Leadership vacuum: Stoking division, hatred are all that Trump knows
On April 4, 1968, just hours after Martin Luther King was assassinated, presidential candidate Robert F. Kennedy broke the news at a large gathering in a predominantly black neighborhood in Indianapolis, Ind.
Kennedy didn’t walk away from a potentially volatile situation, but from the back of a flatbed trailer he offered compassion for a shocked audience.
“For those of you who are black and are tempted to fill with hatred and mistrust of the injustice of such an act, against all white people, I would only say that I can also feel in my own heart the same kind of feeling,” Kennedy said. “I had a member of my family killed, but he was killed by a white man.”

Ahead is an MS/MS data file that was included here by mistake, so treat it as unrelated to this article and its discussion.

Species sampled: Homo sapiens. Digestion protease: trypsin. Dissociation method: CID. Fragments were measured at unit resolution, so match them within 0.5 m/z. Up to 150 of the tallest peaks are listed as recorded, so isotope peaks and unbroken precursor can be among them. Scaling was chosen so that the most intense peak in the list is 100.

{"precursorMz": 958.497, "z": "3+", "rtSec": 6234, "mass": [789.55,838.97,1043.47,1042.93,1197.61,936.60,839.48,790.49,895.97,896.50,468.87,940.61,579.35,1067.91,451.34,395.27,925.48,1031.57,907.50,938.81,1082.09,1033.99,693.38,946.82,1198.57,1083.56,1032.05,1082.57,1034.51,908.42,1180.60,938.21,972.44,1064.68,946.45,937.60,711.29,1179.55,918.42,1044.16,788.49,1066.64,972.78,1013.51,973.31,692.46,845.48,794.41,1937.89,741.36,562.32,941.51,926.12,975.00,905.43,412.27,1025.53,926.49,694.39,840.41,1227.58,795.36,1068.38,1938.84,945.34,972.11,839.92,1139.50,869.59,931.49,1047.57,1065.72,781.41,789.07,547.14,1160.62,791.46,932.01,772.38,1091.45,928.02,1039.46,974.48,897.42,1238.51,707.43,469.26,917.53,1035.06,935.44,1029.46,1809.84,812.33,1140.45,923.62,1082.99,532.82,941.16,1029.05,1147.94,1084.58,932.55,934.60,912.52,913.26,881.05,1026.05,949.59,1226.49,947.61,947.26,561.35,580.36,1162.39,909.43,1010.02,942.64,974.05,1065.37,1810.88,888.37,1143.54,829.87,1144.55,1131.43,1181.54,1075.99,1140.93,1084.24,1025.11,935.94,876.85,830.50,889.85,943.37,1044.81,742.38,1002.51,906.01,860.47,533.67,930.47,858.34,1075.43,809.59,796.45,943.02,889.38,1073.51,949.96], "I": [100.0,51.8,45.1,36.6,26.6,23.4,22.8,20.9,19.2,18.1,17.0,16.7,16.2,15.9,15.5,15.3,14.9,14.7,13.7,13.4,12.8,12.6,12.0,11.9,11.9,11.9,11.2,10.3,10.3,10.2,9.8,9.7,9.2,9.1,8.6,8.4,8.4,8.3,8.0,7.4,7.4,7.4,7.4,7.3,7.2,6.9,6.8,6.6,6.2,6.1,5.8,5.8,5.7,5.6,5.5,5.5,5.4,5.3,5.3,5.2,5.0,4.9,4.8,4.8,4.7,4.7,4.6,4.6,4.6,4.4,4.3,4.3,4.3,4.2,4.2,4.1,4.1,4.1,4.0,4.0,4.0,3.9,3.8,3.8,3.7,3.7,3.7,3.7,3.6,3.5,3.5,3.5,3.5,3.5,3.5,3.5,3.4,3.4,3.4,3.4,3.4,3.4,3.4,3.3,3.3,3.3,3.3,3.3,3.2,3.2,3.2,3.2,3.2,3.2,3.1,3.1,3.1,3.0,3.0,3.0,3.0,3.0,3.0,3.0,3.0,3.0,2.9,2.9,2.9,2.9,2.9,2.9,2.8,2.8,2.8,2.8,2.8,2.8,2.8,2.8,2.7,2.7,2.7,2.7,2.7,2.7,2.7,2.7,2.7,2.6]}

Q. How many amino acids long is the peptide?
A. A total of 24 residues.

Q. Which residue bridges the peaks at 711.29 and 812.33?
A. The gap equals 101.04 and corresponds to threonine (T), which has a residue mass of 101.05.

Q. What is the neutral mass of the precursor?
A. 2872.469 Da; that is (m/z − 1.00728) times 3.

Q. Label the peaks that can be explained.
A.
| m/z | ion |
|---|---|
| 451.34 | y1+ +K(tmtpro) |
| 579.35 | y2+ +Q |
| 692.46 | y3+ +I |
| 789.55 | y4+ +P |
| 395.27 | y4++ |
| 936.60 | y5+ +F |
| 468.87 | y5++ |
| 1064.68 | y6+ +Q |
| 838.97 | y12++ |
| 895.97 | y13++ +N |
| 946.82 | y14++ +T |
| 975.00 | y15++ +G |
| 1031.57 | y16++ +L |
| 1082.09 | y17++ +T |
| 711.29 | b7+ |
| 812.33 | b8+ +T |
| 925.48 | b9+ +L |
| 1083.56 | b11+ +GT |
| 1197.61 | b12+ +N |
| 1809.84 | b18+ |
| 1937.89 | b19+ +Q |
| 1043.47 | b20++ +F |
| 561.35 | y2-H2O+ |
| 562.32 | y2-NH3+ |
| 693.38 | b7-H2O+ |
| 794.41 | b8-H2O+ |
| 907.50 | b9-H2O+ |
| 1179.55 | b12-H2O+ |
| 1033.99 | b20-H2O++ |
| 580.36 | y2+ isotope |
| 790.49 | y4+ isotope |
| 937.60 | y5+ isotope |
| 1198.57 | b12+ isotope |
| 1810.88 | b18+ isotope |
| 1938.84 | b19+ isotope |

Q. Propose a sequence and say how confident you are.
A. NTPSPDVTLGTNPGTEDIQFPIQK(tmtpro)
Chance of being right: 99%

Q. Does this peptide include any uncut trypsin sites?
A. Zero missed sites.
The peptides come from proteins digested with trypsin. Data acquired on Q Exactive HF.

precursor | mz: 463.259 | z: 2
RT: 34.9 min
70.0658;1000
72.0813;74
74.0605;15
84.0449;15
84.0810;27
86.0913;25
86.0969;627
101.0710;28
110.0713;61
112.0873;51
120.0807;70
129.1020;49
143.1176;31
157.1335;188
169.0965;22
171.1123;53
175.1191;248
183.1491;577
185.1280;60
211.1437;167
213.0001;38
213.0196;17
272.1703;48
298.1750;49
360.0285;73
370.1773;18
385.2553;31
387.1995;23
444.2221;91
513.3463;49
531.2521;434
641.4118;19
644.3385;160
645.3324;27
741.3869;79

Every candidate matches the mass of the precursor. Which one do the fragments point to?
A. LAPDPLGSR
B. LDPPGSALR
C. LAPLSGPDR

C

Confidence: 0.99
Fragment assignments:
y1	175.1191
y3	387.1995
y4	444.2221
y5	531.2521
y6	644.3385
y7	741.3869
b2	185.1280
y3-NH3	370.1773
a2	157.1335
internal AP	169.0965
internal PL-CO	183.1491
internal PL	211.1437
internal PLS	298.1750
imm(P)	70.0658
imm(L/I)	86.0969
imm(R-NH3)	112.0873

That night, riots broke out in more than 100 cities.
There was no rioting in Indianapolis.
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